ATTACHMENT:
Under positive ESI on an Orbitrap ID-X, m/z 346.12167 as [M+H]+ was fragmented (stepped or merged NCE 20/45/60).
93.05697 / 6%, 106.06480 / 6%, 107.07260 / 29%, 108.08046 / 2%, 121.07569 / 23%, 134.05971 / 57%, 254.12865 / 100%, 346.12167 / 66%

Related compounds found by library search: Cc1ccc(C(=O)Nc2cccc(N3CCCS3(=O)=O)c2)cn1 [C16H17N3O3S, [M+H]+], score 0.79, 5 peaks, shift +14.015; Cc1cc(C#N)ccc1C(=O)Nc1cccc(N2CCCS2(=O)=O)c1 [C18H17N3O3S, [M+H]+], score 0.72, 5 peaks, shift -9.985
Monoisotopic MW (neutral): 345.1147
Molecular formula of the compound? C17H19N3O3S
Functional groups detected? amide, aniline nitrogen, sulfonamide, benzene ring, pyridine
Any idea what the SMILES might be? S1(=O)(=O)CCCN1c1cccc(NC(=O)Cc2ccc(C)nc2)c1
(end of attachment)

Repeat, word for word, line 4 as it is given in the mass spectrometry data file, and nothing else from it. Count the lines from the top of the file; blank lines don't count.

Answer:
Monoisotopic MW (neutral): 345.1147